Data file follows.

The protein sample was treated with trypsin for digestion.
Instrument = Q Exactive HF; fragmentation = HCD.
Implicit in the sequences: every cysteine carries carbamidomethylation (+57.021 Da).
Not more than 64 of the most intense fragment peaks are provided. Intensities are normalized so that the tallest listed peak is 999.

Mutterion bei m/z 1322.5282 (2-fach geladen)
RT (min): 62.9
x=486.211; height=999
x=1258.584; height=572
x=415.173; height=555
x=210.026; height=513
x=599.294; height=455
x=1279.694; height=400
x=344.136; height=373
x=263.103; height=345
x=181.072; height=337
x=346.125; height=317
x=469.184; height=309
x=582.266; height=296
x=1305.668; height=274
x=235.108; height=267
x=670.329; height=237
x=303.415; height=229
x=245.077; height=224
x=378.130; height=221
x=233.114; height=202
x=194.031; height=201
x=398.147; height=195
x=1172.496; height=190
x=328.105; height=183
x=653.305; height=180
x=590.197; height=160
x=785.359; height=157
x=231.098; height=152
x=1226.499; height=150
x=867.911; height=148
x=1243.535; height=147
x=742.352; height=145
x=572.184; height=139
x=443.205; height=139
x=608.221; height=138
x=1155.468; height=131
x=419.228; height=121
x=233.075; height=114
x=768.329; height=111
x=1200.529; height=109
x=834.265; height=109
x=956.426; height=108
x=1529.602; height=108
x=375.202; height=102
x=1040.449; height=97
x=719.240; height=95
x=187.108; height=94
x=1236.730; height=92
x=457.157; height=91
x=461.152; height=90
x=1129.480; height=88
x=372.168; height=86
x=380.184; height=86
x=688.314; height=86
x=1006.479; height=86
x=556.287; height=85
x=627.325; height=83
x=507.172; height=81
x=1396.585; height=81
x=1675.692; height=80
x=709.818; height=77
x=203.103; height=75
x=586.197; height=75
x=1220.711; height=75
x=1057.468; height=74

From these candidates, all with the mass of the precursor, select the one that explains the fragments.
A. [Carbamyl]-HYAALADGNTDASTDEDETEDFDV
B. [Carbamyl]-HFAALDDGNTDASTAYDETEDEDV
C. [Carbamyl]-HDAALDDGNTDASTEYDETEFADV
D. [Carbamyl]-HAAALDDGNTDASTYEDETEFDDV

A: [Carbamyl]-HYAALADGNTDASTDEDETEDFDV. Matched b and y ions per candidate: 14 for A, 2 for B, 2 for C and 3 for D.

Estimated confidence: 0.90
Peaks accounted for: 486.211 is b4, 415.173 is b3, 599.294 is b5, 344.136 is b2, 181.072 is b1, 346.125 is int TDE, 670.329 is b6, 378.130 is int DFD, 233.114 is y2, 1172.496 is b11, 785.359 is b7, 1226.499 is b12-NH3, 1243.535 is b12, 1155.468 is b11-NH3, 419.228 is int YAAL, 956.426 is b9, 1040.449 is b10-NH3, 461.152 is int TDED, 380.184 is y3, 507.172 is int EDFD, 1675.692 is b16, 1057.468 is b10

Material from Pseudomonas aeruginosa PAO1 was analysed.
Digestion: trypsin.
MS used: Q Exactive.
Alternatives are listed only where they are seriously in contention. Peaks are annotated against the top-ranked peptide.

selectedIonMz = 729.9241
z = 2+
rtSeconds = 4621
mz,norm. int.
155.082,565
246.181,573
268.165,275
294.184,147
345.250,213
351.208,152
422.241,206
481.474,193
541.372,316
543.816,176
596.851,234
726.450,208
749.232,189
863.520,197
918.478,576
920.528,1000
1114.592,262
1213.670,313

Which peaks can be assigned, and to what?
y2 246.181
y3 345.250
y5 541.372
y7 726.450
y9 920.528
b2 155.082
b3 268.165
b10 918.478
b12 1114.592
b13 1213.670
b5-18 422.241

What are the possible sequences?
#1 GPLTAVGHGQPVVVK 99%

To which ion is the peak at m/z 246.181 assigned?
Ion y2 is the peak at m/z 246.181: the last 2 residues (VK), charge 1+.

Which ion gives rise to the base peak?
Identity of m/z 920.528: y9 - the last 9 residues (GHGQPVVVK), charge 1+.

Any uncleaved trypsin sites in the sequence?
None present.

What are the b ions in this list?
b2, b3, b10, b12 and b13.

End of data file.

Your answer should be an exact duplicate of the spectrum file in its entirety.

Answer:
The protein sample was treated with trypsin for digestion.
Instrument = Q Exactive HF; fragmentation = HCD.
Implicit in the sequences: every cysteine carries carbamidomethylation (+57.021 Da).
Not more than 64 of the most intense fragment peaks are provided. Intensities are normalized so that the tallest listed peak is 999.

Mutterion bei m/z 1322.5282 (2-fach geladen)
RT (min): 62.9
x=486.211; height=999
x=1258.584; height=572
x=415.173; height=555
x=210.026; height=513
x=599.294; height=455
x=1279.694; height=400
x=344.136; height=373
x=263.103; height=345
x=181.072; height=337
x=346.125; height=317
x=469.184; height=309
x=582.266; height=296
x=1305.668; height=274
x=235.108; height=267
x=670.329; height=237
x=303.415; height=229
x=245.077; height=224
x=378.130; height=221
x=233.114; height=202
x=194.031; height=201
x=398.147; height=195
x=1172.496; height=190
x=328.105; height=183
x=653.305; height=180
x=590.197; height=160
x=785.359; height=157
x=231.098; height=152
x=1226.499; height=150
x=867.911; height=148
x=1243.535; height=147
x=742.352; height=145
x=572.184; height=139
x=443.205; height=139
x=608.221; height=138
x=1155.468; height=131
x=419.228; height=121
x=233.075; height=114
x=768.329; height=111
x=1200.529; height=109
x=834.265; height=109
x=956.426; height=108
x=1529.602; height=108
x=375.202; height=102
x=1040.449; height=97
x=719.240; height=95
x=187.108; height=94
x=1236.730; height=92
x=457.157; height=91
x=461.152; height=90
x=1129.480; height=88
x=372.168; height=86
x=380.184; height=86
x=688.314; height=86
x=1006.479; height=86
x=556.287; height=85
x=627.325; height=83
x=507.172; height=81
x=1396.585; height=81
x=1675.692; height=80
x=709.818; height=77
x=203.103; height=75
x=586.197; height=75
x=1220.711; height=75
x=1057.468; height=74

From these candidates, all with the mass of the precursor, select the one that explains the fragments.
A. [Carbamyl]-HYAALADGNTDASTDEDETEDFDV
B. [Carbamyl]-HFAALDDGNTDASTAYDETEDEDV
C. [Carbamyl]-HDAALDDGNTDASTEYDETEFADV
D. [Carbamyl]-HAAALDDGNTDASTYEDETEFDDV

A: [Carbamyl]-HYAALADGNTDASTDEDETEDFDV. Matched b and y ions per candidate: 14 for A, 2 for B, 2 for C and 3 for D.

Estimated confidence: 0.90
Peaks accounted for: 486.211 is b4, 415.173 is b3, 599.294 is b5, 344.136 is b2, 181.072 is b1, 346.125 is int TDE, 670.329 is b6, 378.130 is int DFD, 233.114 is y2, 1172.496 is b11, 785.359 is b7, 1226.499 is b12-NH3, 1243.535 is b12, 1155.468 is b11-NH3, 419.228 is int YAAL, 956.426 is b9, 1040.449 is b10-NH3, 461.152 is int TDED, 380.184 is y3, 507.172 is int EDFD, 1675.692 is b16, 1057.468 is b10

Material from Pseudomonas aeruginosa PAO1 was analysed.
Digestion: trypsin.
MS used: Q Exactive.
Alternatives are listed only where they are seriously in contention. Peaks are annotated against the top-ranked peptide.

selectedIonMz = 729.9241
z = 2+
rtSeconds = 4621
mz,norm. int.
155.082,565
246.181,573
268.165,275
294.184,147
345.250,213
351.208,152
422.241,206
481.474,193
541.372,316
543.816,176
596.851,234
726.450,208
749.232,189
863.520,197
918.478,576
920.528,1000
1114.592,262
1213.670,313

Which peaks can be assigned, and to what?
y2 246.181
y3 345.250
y5 541.372
y7 726.450
y9 920.528
b2 155.082
b3 268.165
b10 918.478
b12 1114.592
b13 1213.670
b5-18 422.241

What are the possible sequences?
#1 GPLTAVGHGQPVVVK 99%

To which ion is the peak at m/z 246.181 assigned?
Ion y2 is the peak at m/z 246.181: the last 2 residues (VK), charge 1+.

Which ion gives rise to the base peak?
Identity of m/z 920.528: y9 - the last 9 residues (GHGQPVVVK), charge 1+.

Any uncleaved trypsin sites in the sequence?
None present.

What are the b ions in this list?
b2, b3, b10, b12 and b13.